Erens’ eye for detail isn’t confined to her principal characters. One of the most notable aspects of her fiction is the way she takes “sensory snapshots” of her world and its inhabitants—honing in on details that may appear tertiary at the time, but which effectively build so that the novel feels like a living, breathing mural. “After Canal Street Chinatown dissolves into the municipal district, with its ugly horizontal architecture, its clouds of dirty pigeons, its stream of distressed visitors,” Jack observes. “Lawyers leap out of taxis, thousands of lawyers on their way to family court, divorce courts, housing court, criminal court.” The result is a ruthlessly poignant depiction of a New York City steadily ceding to gentrification, vividly relayed as Jack conducts his obsessive, routine walks through parks and bookstores, and avoids Gilgio’s notice. In these long paragraphs of Jack’s thoughts, the theme which lends itself to the book’s title surfaces:

What speaks to me most is close to the ground: the shrubs and vines, rather than the great elms, oaks, and maples. The understory, as botanists call it. In the decades after the war, when the city turned its back on the park—firing the groundskeepers, ceding greater and greater swaths of land to the muggers and drug dealers—it was not the big trees that began to disappear; it was the shrubs: the witch hazel and jetbead, black haw and sweet pepperbush. The park became like the city: skyscrapers, no texture. And that meant it was dying. The things that live at ground level are what hold the earth fast. . . . It is the shrubs that allow the park to survive.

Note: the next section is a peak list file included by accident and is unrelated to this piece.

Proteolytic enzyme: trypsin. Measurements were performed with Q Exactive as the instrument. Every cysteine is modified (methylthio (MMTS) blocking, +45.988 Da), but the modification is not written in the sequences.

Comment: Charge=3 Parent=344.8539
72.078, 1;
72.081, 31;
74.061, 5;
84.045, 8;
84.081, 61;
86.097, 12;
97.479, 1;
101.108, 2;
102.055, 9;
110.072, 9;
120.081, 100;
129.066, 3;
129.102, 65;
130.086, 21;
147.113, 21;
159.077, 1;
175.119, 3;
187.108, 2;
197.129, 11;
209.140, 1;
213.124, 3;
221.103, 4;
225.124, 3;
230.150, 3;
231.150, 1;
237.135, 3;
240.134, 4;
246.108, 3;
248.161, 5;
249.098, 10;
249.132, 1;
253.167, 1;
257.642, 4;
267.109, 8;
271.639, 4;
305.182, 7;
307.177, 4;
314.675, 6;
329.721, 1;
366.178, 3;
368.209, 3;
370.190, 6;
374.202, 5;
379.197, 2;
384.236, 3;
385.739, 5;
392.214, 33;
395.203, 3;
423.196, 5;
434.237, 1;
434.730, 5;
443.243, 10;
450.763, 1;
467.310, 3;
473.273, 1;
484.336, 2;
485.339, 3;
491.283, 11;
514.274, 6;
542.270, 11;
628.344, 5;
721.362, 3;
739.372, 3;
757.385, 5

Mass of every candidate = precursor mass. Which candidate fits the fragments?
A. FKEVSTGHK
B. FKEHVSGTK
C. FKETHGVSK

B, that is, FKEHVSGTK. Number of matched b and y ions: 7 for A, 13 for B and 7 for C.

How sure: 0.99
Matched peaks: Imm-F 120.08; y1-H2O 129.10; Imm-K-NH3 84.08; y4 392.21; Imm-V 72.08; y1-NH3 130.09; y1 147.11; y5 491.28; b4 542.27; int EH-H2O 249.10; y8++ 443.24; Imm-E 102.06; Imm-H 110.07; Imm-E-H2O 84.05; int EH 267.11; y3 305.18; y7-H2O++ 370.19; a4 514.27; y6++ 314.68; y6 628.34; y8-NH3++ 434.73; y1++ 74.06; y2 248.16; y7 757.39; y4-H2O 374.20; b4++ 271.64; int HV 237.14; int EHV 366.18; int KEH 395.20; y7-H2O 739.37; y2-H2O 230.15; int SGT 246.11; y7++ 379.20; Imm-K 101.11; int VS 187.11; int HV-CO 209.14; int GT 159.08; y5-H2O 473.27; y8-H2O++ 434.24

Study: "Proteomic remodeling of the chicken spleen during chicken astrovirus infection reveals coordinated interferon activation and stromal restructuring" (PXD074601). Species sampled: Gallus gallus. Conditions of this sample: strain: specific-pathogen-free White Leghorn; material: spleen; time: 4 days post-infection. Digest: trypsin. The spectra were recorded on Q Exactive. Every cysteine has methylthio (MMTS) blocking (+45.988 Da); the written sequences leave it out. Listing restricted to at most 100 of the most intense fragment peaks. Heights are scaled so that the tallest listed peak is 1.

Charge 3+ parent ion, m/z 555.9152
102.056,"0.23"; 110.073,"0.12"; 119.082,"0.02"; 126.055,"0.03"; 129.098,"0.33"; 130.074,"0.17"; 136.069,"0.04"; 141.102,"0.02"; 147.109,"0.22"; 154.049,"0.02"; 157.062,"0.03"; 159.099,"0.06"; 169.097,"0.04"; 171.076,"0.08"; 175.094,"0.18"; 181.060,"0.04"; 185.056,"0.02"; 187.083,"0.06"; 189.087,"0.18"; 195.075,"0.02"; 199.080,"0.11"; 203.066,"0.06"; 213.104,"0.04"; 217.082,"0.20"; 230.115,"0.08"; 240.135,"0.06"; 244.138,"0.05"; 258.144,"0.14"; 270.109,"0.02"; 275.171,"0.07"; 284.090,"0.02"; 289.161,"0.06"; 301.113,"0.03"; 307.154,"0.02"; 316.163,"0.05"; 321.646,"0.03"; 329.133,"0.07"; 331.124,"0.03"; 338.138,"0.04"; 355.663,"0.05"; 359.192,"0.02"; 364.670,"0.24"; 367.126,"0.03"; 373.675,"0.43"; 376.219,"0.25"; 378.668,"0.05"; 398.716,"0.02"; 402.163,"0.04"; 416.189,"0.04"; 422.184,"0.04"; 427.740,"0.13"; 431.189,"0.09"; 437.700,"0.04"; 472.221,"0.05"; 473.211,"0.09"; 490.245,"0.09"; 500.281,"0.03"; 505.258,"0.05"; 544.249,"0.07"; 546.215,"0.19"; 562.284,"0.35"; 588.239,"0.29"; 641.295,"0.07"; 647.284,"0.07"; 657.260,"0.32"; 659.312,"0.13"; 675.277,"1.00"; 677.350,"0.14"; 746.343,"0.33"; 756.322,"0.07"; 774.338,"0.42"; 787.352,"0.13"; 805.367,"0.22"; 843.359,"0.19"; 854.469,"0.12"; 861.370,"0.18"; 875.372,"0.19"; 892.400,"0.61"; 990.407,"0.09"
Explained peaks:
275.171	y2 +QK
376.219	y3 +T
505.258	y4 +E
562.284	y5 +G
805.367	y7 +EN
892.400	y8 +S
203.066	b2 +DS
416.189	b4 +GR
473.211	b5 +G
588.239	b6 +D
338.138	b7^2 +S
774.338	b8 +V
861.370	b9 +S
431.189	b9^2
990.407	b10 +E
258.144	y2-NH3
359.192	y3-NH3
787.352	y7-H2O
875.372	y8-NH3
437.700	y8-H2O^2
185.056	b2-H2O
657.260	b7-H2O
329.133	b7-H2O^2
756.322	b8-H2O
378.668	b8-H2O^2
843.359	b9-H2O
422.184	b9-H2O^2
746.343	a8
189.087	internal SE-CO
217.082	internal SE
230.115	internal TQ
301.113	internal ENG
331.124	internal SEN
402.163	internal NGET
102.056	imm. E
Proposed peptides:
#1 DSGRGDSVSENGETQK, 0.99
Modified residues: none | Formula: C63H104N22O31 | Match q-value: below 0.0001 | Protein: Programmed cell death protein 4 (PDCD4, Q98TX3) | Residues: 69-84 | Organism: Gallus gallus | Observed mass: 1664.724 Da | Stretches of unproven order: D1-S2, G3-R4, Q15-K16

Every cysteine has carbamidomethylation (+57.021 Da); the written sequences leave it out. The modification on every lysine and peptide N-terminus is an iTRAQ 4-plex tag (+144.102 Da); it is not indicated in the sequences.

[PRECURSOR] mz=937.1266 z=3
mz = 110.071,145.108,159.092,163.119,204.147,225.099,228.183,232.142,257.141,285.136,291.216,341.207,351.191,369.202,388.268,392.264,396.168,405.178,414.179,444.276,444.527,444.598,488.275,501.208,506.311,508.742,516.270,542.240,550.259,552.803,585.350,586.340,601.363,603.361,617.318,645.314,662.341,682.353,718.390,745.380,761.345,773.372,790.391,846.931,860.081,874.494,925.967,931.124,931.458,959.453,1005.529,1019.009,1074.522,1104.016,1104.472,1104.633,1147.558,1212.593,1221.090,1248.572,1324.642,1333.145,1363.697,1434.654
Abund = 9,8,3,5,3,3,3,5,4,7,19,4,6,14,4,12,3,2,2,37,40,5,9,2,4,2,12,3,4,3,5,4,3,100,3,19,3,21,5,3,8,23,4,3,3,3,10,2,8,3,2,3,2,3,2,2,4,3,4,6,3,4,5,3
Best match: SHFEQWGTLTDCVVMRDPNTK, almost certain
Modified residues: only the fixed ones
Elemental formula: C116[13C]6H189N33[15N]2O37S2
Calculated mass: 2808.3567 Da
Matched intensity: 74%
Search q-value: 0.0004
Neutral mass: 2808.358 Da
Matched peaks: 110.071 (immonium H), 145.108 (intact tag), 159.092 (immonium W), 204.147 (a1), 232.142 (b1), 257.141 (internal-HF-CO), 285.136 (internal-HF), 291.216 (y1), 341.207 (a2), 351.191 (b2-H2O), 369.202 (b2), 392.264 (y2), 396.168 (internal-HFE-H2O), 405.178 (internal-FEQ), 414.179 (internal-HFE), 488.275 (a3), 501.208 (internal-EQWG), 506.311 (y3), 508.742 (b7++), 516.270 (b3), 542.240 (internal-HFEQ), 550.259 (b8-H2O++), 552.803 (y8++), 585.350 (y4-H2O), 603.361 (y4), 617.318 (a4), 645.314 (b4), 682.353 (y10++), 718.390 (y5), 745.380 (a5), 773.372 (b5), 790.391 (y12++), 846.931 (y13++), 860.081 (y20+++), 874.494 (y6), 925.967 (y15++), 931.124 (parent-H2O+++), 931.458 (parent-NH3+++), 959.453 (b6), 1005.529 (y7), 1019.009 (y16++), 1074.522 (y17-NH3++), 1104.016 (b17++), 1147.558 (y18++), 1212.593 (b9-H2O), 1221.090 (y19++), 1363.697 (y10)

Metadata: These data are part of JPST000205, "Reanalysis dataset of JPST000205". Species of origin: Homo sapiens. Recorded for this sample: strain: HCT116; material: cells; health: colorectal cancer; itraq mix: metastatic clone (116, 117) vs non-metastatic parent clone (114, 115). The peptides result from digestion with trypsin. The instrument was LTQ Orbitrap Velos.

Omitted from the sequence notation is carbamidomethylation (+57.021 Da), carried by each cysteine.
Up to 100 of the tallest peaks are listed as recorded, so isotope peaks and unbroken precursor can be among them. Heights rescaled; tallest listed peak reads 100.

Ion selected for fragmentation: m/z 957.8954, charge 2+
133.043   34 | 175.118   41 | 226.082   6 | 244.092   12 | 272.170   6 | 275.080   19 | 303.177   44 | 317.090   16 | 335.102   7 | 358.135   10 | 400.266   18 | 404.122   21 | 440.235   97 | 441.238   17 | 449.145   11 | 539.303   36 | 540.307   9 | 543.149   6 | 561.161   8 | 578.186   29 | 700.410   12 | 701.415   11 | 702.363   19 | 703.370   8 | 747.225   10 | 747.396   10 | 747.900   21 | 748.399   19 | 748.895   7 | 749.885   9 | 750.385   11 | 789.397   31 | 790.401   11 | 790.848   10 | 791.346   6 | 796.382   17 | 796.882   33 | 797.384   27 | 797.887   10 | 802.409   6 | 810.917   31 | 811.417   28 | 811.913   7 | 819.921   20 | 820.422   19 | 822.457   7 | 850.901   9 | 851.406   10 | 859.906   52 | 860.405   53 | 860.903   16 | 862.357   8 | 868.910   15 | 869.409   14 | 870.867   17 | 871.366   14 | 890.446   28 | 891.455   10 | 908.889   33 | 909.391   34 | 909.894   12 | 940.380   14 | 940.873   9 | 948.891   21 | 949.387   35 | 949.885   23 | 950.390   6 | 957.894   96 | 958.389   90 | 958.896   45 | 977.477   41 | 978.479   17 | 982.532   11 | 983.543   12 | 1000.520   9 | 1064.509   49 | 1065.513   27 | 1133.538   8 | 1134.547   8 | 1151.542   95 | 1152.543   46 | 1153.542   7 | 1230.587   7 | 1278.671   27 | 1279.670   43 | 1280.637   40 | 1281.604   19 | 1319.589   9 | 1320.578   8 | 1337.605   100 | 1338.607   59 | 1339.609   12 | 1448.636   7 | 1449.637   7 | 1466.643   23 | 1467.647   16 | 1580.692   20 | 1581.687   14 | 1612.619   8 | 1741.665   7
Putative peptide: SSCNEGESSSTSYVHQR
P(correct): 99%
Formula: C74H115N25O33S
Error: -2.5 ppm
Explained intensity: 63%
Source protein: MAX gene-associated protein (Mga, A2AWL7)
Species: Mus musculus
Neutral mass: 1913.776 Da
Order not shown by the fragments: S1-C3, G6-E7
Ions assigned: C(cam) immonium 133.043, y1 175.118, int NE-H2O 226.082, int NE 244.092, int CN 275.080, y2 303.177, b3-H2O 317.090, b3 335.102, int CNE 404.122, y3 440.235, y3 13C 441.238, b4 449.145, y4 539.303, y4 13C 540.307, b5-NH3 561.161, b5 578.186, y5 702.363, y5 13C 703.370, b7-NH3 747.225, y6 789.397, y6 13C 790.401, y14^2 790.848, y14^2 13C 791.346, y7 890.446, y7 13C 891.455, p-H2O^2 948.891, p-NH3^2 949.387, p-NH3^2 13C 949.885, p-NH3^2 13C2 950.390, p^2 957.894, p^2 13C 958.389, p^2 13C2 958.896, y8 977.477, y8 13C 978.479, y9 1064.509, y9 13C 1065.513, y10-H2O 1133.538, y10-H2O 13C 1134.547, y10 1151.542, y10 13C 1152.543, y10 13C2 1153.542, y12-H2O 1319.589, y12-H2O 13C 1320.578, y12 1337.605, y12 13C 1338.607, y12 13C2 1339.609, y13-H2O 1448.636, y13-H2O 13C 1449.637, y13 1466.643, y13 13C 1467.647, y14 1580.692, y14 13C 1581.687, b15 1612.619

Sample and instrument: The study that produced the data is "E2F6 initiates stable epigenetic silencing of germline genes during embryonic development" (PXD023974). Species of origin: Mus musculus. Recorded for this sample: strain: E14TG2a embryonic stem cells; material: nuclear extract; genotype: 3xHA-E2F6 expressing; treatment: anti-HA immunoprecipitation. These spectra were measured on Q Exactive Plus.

This theme and its biological offshoots are what supports the novel’s main action and allows for its greater meaning—what happens to those on the margins of society, who are displaced by so-called “improvements”? Jack maintains an odd fixation on twins, and Erens builds intrigue into the theme of twins, branches off, and eventually links back to the main image of the title. Here’s Jack in the monastery section:

I . . . think of an article I once read in a science magazine. Ultrasound, the author wrote, shows that many pregnancies start out as twin pregnancies. Long before quickening, either the twins merge or one is absorbed by the placenta. Up to fifteen percent of us might actually be the surviving half of a twin pair.

Why this obsession? Jack is alone, the only child of dead parents. Eventually we learn of his desperate, doomed friendship with a boyhood friend named Henry, which resurfaces in his attraction to the architect, Patrick. That Erens refrains from stating Jack’s loneliness or sexual orientation imbues the narrative with a compelling power—by building her narrative through image and patterning over plot and subplot, Erens invents a protagonist driven by his mind in the Nabokovian sense, with all its loops and detailed fantasies.

As the story in Manhattan unfolds toward destruction, the present-tense chapters of Jack at the monastery build upon the theme of biological determination. He tends bonsai trees and, after his efforts fail, takes a job in a nursery. By the book’s ending, Erens’ focus on a solitary, disturbed man plays as a lyrical sleight-of-hand. For as her themes seamlessly double back and unify, she provokes greater questions—of what happens to those leading quiet lives when they refuse to change, and are pushed to the brink.